Photo courtesy of Department of Environmental Cons
Unlike many other aquatic invasive plants, Rock Snot grows on the bottom of both flowing and still waters. It is characterized by the development of thick, gooey mat-like growths — which can last for months — even in fast flowing streams.
 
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SARANAC LAKE — Didymo, also known as Rock Snot, is an aquatic algae that looks like brown or white fiberglass insulation and can take over the bottom of river beds.

So far, this invasive species has been found in three rivers in New York state: the Batten Kill in Washington County, East and West Branches of the Delaware River and the Esopus Creek in Ulster County.

Unlike many other aquatic invasive plants, Rock Snot grows on the bottom of both flowing and still waters. It is characterized by the development of thick, gooey mat-like growths — which can last for months — even in fast flowing streams. In addition to making footing difficult, didymo can impede fishing by limiting the abundance of bottom dwelling organisms that trout and other species of fish feed on.

Because Rock Snot often occurs on the bottom of streams that are popular fishing spot, it can be transferred from one fishing location to another. A fisherman may spend a Saturday fishing the Esopus Creeka and then head up to the West Branch of the AuSable the next day. In the proccess, he or she may unknowning have some of the invasive Rock Snot caught under a felt bottom boot and may transfer it from one body of water to another.

And if that happens, unfortunately, there are no known methods for controlling or eradicating didymo once it infests a water body, according to the state Department of Environmental Conservation.

One of the problems with Rock Snot is that because it spreads and takes over the river bottom, it can have a negative effect on the habitat of aquatic insects. This, in turn could affect the fish, who rely on the insects as food.

The domino effect could be significant, and even have economic effects, as some local businesses rely on fisherman as a main source of revenue.

“The presence of didymo in another popular New York waterway highlights the crucial need for people to be diligent in preventing the spread of invasive species,” Commissioner Pete Grannis said in a recent DEC press release. “Invasives can have a devastating impact not only on the environment but also the economy. I urge all outdoor enthusiasts to help out by adopting the ‘Check, Clean and Dry’ method for limiting the accidental transport of didymo and other invasive species from infected waterways to other water bodies.”

Tips for not

spreading Rock Snot

Anglers, kayakers, canoeists, tubers, boaters and others engaging in water-based recreation can unknowingly spread didymo. The microscopic algae can cling — unseen — to waders, boots, boats, clothing, lures, hooks, fishing line and other equipment and remain viable for several weeks even under seemingly dry conditions. Absorbent items, such as felt-soled waders and wet suits, require thorough treatment as outlined below.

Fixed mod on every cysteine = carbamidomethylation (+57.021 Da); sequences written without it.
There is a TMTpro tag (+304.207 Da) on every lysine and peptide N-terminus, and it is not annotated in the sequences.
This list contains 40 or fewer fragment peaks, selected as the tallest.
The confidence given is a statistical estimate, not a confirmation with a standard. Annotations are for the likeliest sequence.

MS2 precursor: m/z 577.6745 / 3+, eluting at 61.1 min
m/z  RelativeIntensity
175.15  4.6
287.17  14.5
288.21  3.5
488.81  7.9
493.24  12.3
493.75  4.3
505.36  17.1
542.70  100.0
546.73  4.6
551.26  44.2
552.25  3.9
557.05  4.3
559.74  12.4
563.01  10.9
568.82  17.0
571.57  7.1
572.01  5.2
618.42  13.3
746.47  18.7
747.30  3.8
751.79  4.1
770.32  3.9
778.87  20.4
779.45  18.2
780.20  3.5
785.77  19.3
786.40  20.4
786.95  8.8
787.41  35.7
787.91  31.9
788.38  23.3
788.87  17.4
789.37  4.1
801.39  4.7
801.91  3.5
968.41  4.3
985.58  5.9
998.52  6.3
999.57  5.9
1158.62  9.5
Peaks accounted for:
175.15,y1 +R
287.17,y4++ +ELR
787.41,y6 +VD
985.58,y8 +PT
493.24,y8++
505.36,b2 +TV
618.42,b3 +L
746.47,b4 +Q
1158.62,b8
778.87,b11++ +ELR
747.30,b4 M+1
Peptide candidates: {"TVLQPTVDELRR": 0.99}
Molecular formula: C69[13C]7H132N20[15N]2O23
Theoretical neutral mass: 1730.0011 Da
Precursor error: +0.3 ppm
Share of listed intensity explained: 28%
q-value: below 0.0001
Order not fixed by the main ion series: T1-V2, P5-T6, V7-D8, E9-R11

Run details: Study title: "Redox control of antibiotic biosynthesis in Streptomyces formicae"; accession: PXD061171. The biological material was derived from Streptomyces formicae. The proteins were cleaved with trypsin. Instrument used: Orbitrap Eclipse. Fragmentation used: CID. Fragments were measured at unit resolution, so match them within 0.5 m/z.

Water recreationists are urged to use the “Check, Clean and Dry” method to limit the spread of invasive species.

Check — Before leaving a river, stream or pond, remove all obvious traces of algae and look for hidden clumps and leave them at the affected site. If any is found later, it should be disposed of in trash receptacles, not washed down drains.

Clean — Treatment varies. The solution needs to completely penetrate thick, absorbent items such as felt-soled waders and wading boots.

For non-absorbent items, try these methods:

¯ Detergent or salt: Soak or spray all surfaces for at least one minute in a five percent solution (by volume) of dishwashing detergent or salt (seven ounces of detergent or salt added to a gallon of water).

¯ Bleach: Soak or spray all surfaces for at least one minute in a two percent solution (by volume) of household bleach (three ounces of bleach per gallon of water).

¯ Hot water: Soak for at least one minute in very hot water (140 degrees F — hotter than most tap water) or for at least 20 minutes in water kept at 115 degrees F (uncomfortable to touch).

For absorbent items, longer soaking times are required. Use these methods:

¯ Hot water: Soak for at least 40 minutes in water kept above 115 degrees F.

¯ Hot water plus detergent: Soak for 30 minutes in hot water kept above 115 degrees F, containing five percent dishwashing detergent.

Dry — If cleaning is not practical, after the item is completely dry to the touch, wait an additional 48 hours before contact or use in any new waterway. Check thick, absorbent items closely to assure that they are dry throughout. Equipment and gear can also be placed in a freezer until all moisture is frozen solid.

¯ If cleaning, drying or freezing is not practical, restrict equipment use to a single water body. DEC encourages anglers to consider alternatives to felt-soled waders such as rubber studded boots.

ALSO, it is especially important that any gear used out of state be treated before use in New York waters.